Rural infections were instrumental in pushing the nation to a new peak in COVID cases last week.
A spike in rural infections last week pushed the nation to a new peak in COVID-19 cases.
Rural counties had a record 17,818 new infections on Friday, October 23. Even though metropolitan cases did not hit a record that day, rural America’s high number drove infections to a new nationwide peak of 82,887 infections in a single day.
New infections in metropolitan counties peaked in July at 71,853 cases. On October 23, metropolitan new infections were about 10 percent below that mark.
Rural counties also hit a one-week record for new infections last week at 91,961. That’s a 13 percent increase over the previous week and the fifth consecutive record-breaking week for rural counties.
The number of rural counties in the red zone improved slightly last week. Ten rural counties dropped off the list, but 1,348 counties, or about 70 percent, remain in the red zone.
The red zone is a term used by the White House Coronavirus Task Force to designate localities where the spread of the virus is out of control. Red-zone counties have a rate of at least 100 new infections per 100,000 in population.
Metropolitan counties, which are now also seeing a rise in new cases, added 14 counties to the red-zone list, reaching a total of 644. Just under half of the nation’s 1,165 counties are on the red-zone list.
The Daily Yonder’s analysis of new COVID-19 cases covers Sunday to Saturday, October 18-24. The source of case data is the nonprofit, nonpartisan USA Facts.
- COVID-related deaths grew by nearly 30% in rural counties. From Sunday to Saturday last week, 1,557 rural Americans died from Covid-related causes. The previous week, 1,210 rural Americans died.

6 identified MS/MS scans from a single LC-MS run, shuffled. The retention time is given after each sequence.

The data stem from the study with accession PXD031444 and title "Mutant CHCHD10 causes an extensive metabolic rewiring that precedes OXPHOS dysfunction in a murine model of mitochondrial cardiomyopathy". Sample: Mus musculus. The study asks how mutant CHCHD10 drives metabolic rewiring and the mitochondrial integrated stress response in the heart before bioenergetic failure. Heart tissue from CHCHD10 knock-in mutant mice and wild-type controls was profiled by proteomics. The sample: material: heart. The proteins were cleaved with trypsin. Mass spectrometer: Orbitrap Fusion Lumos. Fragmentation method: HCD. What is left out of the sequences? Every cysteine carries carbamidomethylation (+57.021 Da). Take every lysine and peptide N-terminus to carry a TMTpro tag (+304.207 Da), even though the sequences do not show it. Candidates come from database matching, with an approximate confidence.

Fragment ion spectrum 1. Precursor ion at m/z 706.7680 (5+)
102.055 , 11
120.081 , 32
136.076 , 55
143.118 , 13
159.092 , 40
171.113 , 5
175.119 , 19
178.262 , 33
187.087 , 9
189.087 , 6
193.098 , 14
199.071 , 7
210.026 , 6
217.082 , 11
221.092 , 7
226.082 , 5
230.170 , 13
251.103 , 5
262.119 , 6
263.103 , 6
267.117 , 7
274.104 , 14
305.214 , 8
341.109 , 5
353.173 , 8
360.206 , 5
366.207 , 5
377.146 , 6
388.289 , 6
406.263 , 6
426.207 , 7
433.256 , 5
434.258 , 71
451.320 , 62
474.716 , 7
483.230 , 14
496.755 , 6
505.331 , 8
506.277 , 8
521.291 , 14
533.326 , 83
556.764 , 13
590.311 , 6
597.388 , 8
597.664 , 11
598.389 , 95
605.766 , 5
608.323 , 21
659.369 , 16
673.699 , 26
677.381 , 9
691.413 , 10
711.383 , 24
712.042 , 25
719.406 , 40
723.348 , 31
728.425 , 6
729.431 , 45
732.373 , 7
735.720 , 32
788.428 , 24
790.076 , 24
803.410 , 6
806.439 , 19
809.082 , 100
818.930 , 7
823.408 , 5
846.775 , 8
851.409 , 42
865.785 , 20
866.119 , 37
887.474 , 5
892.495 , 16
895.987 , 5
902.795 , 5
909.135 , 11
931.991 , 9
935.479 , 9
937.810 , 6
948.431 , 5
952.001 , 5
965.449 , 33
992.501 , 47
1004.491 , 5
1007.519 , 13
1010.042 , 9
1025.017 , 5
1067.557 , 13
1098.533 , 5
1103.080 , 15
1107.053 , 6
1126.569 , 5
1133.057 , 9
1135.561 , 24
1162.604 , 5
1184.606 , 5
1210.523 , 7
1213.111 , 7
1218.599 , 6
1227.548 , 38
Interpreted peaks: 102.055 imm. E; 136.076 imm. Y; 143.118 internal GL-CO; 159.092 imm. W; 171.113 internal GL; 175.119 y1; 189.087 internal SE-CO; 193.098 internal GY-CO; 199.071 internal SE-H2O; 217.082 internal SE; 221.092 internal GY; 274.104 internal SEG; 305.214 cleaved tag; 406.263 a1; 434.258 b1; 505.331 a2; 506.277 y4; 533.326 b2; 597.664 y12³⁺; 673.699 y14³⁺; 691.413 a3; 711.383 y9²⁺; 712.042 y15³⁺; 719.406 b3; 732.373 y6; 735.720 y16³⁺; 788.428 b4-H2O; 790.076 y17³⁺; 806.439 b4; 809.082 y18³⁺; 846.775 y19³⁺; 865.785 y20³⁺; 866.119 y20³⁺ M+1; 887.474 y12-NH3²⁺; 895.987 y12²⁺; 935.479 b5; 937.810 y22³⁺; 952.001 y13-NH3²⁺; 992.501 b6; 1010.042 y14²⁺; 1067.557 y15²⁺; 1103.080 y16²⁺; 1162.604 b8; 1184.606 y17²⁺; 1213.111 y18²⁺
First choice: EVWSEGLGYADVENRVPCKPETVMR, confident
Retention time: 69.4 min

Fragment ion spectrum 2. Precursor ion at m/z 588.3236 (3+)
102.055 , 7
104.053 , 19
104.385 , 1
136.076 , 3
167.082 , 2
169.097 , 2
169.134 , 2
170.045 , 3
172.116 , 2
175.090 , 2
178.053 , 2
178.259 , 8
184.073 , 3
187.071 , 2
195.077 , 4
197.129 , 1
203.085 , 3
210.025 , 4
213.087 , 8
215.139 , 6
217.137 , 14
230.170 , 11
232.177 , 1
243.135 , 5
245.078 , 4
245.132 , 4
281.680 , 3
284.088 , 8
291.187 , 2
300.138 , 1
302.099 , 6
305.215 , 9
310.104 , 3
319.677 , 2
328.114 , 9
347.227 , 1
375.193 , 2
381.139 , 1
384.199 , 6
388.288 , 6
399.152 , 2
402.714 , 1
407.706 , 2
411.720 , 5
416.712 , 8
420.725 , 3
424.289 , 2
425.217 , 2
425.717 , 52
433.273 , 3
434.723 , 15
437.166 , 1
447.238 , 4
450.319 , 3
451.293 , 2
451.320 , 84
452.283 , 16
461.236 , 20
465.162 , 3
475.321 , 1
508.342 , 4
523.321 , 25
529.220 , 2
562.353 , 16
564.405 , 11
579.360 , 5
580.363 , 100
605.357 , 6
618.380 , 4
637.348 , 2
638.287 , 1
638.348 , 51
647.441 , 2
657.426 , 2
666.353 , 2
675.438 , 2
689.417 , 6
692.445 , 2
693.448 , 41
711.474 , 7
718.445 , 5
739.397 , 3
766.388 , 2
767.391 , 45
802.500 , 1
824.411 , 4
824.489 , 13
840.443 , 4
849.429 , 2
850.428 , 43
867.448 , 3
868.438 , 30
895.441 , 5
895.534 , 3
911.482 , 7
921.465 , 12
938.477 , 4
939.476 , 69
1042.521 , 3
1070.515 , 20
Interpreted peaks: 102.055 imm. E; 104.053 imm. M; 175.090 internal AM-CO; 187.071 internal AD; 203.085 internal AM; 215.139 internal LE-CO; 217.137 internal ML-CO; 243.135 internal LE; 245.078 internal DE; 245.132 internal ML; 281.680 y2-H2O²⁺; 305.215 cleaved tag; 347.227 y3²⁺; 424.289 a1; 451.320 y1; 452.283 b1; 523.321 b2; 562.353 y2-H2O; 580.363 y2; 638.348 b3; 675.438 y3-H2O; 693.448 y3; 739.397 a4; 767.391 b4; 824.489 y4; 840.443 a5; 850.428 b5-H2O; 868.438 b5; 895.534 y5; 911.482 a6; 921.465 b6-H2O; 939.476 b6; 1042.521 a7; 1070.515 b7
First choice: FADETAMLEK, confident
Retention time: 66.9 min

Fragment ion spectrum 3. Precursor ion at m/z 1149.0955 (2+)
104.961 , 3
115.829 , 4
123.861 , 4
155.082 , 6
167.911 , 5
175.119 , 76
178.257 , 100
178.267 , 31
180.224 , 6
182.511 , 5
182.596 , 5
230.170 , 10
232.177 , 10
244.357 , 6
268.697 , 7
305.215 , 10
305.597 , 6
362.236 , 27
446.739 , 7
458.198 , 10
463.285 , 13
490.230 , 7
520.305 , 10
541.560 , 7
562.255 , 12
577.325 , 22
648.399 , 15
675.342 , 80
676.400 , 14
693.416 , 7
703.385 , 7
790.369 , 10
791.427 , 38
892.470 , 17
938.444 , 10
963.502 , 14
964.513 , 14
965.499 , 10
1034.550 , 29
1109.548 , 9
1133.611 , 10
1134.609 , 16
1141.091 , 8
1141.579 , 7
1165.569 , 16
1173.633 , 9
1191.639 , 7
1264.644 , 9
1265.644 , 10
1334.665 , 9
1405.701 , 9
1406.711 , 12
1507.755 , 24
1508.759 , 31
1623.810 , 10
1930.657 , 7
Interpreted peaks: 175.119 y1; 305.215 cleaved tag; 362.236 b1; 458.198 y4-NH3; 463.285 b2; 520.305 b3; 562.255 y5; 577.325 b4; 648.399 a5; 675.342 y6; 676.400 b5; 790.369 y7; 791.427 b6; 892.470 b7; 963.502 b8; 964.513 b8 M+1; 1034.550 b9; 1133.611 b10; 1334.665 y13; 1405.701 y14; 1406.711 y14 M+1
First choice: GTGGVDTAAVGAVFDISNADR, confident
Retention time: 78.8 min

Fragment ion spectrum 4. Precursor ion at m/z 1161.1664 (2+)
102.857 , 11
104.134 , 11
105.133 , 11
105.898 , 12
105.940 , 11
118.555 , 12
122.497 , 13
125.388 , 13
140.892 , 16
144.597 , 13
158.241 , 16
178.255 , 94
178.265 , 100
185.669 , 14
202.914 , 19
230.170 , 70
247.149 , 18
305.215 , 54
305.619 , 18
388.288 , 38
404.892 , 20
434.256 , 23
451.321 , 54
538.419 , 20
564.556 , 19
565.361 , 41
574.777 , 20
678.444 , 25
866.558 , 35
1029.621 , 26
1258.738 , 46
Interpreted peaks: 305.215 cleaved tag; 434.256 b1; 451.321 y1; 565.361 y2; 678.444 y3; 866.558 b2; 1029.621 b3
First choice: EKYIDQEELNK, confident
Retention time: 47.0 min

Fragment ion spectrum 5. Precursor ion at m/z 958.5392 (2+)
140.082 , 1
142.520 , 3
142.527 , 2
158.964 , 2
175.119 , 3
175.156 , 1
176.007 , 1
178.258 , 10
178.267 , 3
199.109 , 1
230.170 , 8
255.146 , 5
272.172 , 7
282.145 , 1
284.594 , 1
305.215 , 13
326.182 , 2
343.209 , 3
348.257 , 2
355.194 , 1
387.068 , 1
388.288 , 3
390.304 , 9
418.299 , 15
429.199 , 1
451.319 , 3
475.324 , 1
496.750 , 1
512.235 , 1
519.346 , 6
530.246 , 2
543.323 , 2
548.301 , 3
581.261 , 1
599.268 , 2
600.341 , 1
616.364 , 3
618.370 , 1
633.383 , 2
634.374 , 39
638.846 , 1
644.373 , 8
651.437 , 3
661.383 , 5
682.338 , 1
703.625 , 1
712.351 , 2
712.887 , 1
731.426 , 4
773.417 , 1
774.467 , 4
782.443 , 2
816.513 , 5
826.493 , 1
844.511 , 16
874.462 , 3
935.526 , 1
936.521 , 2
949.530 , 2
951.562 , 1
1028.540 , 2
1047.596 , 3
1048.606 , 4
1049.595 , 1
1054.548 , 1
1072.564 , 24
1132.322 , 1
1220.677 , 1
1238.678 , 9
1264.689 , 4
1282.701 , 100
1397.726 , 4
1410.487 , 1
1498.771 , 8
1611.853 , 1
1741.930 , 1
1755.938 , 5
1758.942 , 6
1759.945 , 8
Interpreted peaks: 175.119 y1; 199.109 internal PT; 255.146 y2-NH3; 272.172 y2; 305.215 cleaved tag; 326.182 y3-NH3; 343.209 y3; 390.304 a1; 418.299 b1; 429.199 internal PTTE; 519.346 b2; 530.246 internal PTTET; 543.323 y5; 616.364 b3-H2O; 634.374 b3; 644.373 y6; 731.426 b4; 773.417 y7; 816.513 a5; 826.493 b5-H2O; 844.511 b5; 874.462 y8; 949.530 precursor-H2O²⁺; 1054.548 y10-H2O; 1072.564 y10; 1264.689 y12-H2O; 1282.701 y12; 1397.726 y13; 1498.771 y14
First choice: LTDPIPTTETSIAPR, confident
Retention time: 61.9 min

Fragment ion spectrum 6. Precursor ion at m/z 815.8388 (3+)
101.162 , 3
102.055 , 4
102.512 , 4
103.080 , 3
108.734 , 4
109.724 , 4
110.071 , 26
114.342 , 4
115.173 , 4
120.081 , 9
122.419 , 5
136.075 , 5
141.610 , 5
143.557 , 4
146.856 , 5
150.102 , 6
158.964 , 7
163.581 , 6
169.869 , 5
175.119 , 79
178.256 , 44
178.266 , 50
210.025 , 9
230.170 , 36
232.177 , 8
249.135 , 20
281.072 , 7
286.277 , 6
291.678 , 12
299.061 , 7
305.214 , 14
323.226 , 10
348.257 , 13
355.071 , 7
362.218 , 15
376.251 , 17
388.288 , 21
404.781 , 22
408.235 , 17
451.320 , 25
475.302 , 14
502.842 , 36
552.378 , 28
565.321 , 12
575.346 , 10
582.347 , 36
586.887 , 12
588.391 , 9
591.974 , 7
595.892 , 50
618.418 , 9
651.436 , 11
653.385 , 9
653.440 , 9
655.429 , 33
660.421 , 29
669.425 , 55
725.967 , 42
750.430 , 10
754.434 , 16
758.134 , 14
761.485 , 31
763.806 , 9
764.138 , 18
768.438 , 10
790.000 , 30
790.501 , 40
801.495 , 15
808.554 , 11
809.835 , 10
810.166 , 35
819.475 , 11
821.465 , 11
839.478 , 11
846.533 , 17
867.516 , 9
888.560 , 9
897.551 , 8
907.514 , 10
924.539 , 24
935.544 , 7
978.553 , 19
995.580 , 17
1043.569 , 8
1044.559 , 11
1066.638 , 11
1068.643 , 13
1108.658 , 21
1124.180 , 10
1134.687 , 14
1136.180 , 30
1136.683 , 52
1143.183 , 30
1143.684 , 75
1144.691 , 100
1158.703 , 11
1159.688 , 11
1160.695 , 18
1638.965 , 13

- The large contours of the red-zone map are similar to last week. The Great Plains, Intermountain West and Midwest continue to have large numbers of both metropolitan and nonmetropolitan counties over the red-zone threshold.
- Twenty-five states have more than half of rural counties in the red zone.
- For the second week in a row, every county in Wisconsin is on the red-zone list.
- Other states with 100 pecent of their counties on the red-zone list are North Dakota and Iowa.
- Ten states, primarily west of the Mississippi River, had all but a handful of counties in the red zone. These are South Dakota, Montana, Nebraska, Oklahoma, Illinois, Tennessee, Utah, Idaho, Missouri and Arkansas. Wyoming is a likely candidate for that list as well, but data errors in four counties complicate the state’s records for the week.
- Minnesota sticks out this week as the only state in the Upper Midwest without a majority of counties in the red zone. The aberration is all the starker because the state went from having 84 of its 87 counties on the red-zone list two weeks ago to having only 15 on the list last week.
- Higher infection rates have hit Michigan’s Lower Peninsula. The Upper Peninsula, which abuts Wisconsin, has been red for multiple weeks.
This article was originally published by The Daily Yonder.